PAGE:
In a nutshell
One of the biggest reasons these marketing strategies are so successful is that they continue to generate leads over time. The only ways for you to lose your work are to either delete it yourself or forget to renew your domain, which is basically a tragedy for any recognizable business. When you create your content, optimize it, and make sure people can see it, you’re passively attracting customers to your business 24 hours a day, seven days a week with your marketing department.
Tasks for sales teams
Once your marketing team has acquired your prospects, it’s time for your sales team to turn them into customers. Your sales staff takes over after prospects have chosen to contact you since that shows that they’re seriously interested in your business. After that contact, your sales team should be able to give prospects the information they want and close the deal.
Speak to the decision-maker
When you’re closing a sale, it’s critical to talk to the final decision-maker from the start. Otherwise, you’re talking to them through the grapevine of their employees who may not relay all of your information accurately. That means they won’t know everything they need to know, which risks a lost sale.
Consider the client’s research
Before someone contacts you, you can bet that they’ve done some thorough research on your industry and competition. In fact, you’re probably not the only potential partner that they’ve contacted. Your customers are looking at you against a lineup of all your competitors — and that means you have to stick out in the best way possible.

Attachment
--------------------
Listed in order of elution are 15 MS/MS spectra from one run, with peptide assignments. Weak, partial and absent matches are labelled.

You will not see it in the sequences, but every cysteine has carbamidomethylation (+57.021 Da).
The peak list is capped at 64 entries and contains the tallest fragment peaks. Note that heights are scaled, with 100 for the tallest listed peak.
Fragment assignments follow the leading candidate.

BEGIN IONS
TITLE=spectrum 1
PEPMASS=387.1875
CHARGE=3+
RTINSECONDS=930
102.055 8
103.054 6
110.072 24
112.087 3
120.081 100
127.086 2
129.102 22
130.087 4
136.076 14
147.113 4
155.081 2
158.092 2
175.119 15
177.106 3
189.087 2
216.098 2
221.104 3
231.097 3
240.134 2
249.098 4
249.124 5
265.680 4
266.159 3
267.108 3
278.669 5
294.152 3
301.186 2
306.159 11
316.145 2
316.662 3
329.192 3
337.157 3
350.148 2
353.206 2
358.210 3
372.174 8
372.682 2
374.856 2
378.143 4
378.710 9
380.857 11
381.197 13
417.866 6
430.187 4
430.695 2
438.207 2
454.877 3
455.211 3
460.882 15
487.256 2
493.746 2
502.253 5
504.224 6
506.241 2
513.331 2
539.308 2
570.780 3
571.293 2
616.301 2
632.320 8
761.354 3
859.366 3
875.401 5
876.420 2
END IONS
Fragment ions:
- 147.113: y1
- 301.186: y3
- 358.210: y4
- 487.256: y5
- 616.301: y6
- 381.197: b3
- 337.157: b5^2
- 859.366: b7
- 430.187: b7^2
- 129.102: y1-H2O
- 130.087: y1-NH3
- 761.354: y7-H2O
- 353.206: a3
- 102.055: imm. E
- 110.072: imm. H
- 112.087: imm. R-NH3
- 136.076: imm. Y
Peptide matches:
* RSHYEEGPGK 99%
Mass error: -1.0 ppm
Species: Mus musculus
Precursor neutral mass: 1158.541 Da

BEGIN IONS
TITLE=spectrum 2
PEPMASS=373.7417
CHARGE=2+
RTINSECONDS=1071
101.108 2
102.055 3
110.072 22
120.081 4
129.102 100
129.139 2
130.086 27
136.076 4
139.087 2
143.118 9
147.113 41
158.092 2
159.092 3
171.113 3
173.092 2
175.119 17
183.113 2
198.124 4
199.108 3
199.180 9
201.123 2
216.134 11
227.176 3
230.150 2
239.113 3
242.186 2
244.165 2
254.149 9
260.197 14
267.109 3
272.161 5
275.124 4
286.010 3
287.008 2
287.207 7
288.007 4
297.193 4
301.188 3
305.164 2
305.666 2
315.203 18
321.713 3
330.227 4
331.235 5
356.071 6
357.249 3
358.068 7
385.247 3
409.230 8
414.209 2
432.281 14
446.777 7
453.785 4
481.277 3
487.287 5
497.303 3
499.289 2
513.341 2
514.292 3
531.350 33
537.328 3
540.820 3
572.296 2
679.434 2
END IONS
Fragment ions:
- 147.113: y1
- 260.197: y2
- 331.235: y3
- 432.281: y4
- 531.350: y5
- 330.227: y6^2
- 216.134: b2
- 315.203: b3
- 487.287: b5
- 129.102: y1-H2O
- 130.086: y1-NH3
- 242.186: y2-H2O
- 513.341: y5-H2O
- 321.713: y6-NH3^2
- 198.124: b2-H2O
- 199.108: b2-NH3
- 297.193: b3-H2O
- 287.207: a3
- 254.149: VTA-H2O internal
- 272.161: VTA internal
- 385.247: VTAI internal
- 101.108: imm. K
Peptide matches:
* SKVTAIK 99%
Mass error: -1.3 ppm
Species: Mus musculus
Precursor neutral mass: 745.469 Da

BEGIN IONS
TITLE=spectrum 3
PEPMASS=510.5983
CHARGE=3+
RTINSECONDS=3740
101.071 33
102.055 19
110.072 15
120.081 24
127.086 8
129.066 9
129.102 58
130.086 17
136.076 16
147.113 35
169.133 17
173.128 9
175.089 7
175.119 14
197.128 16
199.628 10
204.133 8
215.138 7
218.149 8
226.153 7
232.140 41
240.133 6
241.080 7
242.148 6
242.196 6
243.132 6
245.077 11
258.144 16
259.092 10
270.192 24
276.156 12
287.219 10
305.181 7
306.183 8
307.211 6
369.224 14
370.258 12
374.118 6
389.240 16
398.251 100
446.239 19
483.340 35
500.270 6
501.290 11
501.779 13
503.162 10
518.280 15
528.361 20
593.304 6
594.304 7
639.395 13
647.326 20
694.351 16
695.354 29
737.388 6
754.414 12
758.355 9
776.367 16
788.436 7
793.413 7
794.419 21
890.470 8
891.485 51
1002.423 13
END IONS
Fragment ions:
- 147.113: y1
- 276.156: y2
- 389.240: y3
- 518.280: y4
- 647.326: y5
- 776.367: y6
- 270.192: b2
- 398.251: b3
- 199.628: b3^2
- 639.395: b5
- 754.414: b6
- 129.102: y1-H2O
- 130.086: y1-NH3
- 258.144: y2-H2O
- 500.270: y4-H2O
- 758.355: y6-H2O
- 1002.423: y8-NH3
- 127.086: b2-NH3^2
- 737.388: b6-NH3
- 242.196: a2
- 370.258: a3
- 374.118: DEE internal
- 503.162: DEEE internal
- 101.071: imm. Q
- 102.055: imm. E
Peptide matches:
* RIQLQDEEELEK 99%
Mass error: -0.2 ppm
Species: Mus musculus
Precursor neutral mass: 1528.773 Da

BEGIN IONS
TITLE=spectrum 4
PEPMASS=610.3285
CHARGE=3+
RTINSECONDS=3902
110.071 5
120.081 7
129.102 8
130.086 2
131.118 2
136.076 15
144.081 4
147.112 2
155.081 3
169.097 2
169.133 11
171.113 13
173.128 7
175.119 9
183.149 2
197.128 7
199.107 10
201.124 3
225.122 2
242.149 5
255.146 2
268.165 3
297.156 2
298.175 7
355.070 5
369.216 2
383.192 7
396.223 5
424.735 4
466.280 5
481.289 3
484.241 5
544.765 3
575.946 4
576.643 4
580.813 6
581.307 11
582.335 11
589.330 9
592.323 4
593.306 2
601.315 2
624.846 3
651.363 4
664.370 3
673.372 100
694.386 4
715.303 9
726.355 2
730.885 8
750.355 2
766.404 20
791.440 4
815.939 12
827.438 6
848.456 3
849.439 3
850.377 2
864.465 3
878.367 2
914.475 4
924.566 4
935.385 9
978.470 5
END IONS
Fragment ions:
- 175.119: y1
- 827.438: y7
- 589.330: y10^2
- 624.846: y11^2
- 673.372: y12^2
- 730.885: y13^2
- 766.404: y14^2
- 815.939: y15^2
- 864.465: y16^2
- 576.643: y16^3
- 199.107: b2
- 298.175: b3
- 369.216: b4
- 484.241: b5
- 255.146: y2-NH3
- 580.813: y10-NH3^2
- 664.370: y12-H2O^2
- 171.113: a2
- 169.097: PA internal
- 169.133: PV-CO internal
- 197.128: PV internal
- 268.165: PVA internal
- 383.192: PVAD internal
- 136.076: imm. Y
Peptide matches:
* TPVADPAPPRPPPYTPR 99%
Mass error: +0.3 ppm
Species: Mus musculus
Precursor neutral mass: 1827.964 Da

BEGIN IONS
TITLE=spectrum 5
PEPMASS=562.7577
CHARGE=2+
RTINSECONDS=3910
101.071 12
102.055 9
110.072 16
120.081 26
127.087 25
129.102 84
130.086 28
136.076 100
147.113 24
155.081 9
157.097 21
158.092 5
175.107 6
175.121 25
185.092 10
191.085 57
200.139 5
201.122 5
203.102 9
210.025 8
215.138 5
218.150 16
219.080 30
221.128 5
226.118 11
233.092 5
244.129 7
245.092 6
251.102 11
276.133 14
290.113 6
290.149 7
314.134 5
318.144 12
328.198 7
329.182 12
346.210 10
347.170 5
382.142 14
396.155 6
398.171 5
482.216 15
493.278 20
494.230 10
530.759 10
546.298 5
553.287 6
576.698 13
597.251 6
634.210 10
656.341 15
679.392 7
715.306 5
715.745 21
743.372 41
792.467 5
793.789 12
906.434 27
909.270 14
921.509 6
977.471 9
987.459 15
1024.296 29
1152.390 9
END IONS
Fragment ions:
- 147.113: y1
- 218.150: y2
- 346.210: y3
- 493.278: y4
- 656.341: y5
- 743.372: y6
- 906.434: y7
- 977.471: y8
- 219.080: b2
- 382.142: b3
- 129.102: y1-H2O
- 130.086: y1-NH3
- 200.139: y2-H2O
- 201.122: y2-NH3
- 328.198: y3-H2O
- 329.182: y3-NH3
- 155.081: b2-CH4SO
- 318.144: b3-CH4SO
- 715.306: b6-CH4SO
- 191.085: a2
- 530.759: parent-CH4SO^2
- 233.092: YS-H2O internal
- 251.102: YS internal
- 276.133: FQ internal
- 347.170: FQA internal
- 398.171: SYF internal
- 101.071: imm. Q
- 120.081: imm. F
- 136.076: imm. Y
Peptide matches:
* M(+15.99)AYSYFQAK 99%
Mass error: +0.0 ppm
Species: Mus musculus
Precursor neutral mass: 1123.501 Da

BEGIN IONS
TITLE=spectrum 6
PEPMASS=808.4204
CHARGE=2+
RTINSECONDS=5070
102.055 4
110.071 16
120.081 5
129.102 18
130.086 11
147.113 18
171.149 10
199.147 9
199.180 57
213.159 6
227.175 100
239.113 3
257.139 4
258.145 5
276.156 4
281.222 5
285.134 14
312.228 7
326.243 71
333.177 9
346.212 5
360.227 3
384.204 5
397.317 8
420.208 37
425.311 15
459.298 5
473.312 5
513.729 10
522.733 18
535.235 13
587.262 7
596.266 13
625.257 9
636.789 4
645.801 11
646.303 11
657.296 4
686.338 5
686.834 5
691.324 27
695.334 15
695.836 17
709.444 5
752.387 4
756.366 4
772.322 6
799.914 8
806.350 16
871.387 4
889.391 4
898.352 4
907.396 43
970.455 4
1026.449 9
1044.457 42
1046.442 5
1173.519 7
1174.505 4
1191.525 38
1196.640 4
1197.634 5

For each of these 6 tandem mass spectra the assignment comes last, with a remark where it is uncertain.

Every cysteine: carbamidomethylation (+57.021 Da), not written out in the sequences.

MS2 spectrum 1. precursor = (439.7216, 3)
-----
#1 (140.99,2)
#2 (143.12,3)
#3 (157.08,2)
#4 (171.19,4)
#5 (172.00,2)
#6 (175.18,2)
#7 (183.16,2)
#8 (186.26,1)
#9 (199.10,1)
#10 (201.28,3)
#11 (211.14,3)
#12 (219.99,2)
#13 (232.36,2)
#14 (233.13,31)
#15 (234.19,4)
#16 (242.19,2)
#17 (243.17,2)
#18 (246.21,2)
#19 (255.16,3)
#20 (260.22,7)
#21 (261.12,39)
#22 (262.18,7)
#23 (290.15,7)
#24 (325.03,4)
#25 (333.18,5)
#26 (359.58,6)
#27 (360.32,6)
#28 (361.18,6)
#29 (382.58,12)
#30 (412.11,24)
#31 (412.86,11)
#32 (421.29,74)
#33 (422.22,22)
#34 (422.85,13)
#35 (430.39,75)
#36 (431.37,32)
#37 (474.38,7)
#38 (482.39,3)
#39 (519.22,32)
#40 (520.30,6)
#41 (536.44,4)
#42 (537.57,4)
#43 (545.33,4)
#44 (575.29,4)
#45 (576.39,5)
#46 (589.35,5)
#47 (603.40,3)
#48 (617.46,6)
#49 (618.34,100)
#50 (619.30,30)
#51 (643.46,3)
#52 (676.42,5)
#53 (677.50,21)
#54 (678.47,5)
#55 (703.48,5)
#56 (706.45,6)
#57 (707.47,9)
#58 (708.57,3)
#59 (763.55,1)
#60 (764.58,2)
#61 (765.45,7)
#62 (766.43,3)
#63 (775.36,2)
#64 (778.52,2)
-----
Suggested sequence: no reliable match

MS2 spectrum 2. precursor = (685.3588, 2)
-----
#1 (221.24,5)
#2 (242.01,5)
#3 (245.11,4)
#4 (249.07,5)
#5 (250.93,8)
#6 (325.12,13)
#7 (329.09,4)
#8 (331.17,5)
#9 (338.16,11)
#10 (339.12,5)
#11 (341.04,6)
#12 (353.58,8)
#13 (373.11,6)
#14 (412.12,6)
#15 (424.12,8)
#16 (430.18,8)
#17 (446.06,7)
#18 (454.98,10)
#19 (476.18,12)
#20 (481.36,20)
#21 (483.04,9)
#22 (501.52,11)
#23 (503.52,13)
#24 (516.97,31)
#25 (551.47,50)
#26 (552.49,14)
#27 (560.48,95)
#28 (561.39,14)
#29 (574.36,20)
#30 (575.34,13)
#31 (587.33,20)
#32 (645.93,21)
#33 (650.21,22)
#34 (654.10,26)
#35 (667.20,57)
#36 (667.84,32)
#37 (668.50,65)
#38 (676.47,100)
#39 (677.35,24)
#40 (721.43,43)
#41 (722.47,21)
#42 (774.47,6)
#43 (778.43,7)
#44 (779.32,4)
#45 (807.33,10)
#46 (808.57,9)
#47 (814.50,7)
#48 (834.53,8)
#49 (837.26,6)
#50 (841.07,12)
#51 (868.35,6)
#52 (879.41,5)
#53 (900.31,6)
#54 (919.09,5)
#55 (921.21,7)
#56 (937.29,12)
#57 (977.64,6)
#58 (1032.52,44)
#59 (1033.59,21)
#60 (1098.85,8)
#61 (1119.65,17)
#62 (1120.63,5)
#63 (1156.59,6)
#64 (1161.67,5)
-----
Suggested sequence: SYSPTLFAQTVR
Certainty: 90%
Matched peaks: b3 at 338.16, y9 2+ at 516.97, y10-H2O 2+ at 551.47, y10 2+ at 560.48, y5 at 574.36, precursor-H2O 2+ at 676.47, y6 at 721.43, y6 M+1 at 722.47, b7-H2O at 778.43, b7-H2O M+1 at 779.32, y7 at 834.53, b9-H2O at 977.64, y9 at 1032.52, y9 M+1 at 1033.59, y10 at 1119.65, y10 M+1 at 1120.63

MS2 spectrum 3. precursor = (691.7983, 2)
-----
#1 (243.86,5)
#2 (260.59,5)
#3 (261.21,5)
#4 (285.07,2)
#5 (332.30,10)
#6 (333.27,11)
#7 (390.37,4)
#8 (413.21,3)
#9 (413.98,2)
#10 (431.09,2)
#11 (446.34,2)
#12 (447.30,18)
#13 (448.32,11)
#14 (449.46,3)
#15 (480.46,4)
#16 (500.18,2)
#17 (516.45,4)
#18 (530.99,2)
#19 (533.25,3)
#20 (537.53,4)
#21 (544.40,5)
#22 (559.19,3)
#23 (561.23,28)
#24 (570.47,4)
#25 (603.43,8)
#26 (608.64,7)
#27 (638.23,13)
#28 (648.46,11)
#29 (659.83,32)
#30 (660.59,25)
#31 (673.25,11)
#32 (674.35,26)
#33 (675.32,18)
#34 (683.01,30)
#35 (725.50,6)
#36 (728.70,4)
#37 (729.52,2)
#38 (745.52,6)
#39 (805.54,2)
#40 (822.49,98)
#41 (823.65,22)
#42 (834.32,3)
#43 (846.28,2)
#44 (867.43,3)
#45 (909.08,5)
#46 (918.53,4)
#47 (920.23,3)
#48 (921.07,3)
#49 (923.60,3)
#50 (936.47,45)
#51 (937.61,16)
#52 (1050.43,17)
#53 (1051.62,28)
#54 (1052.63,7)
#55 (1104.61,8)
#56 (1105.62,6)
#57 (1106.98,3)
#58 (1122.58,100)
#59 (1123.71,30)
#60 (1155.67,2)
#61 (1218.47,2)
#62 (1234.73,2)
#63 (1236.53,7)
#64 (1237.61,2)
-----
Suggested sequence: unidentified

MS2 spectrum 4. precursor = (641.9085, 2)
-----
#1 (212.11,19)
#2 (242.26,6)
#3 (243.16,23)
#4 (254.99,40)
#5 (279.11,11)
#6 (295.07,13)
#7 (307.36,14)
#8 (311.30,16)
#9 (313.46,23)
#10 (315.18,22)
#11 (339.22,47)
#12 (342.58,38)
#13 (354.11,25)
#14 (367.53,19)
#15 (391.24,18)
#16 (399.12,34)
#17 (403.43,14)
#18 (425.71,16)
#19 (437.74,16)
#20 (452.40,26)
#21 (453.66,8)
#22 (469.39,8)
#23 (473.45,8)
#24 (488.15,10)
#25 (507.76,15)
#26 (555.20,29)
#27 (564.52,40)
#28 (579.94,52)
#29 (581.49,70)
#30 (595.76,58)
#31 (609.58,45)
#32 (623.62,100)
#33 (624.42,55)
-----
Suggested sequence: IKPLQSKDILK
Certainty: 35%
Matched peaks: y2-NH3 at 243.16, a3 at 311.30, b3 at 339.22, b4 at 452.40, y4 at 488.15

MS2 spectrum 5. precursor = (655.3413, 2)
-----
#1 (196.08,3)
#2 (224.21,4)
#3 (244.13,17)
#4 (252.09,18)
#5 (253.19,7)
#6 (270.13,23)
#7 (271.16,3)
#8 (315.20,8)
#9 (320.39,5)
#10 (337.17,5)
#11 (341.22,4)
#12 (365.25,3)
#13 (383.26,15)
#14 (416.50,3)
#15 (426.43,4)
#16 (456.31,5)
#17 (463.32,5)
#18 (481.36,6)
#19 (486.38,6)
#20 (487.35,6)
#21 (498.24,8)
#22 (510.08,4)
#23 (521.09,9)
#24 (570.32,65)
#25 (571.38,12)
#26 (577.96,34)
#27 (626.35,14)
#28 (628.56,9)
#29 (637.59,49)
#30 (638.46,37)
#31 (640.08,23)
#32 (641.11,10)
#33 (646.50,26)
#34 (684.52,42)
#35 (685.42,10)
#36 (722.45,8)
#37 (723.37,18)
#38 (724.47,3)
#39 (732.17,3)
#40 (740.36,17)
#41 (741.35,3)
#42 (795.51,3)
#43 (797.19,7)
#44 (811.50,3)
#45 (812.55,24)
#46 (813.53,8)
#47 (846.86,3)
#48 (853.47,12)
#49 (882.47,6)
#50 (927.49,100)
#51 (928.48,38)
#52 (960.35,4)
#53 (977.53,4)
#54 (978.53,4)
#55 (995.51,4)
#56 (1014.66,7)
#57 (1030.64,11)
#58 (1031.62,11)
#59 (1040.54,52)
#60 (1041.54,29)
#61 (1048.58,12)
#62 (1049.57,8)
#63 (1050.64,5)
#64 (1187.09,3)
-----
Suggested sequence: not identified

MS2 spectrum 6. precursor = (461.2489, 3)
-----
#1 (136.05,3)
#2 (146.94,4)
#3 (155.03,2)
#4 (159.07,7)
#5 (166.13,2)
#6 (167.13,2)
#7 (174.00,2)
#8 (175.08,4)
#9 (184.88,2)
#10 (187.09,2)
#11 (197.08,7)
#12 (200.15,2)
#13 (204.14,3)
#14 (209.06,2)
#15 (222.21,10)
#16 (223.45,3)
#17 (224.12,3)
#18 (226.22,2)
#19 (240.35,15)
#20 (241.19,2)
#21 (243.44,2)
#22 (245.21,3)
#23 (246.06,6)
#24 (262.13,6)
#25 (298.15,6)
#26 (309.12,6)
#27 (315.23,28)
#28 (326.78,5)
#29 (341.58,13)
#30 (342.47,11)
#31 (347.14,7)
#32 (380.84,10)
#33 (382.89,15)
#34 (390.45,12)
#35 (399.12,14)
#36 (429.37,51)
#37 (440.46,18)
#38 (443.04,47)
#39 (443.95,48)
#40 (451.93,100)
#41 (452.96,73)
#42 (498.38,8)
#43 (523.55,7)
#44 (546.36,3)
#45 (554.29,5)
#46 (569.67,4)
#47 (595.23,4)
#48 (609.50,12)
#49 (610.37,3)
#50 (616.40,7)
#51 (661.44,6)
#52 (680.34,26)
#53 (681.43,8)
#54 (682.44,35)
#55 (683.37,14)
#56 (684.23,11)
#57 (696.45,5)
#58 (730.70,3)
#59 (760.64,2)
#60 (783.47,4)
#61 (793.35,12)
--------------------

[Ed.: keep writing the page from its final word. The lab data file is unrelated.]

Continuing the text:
Know your competition
One of the ways for you to stick out is to know your big competitors. Research their plans, prices, and policies so you can talk about competing services before your potential client has a chance to ask about them. Once you do that, you show that you’re truly an authority in your industry, and that kind of expertise brings a lot of trust with it.
Be honest, but assertive
If a competitor has a service that’s more affordable than yours, be honest about it — but don’t give them an endorsement. No matter what your competition does, you do something (or several things) better. Highlight those as you talk with your prospective clients and make sure they know you’re the best deal on the market — even if your services cost more.
Create a sense of urgency
No sales pitch is complete without a sense of urgency. Urgency makes potential clients feel like the sooner they work with you, the sooner they’ll experience the payoff, which minimizes the downtime and work that goes into converting a new client. The faster they pay, the faster your company can grow.
In a nutshell
Sell to your customers after they contact you directly. That shows you that they’re definitely interested in what you offer, and they’re interested in hearing more. And when you get the chance to tell them more, your sales team can turn any qualified lead into a paying customer.
Using marketing and sales together
These are only a few examples of how your marketing and sales team can work together. The point of division between both fields is when a customer contacts your business. Before that, your marketing team is on the job. And after that, your sales team is wrapping it up.
With that kind of clear, segmented setup, your marketing and sales teams won’t overlap — they’ll synergize like never before.
Have you improved the relationship between marketing and sales before? How did you segment their responsibilities? Let me know in the comments!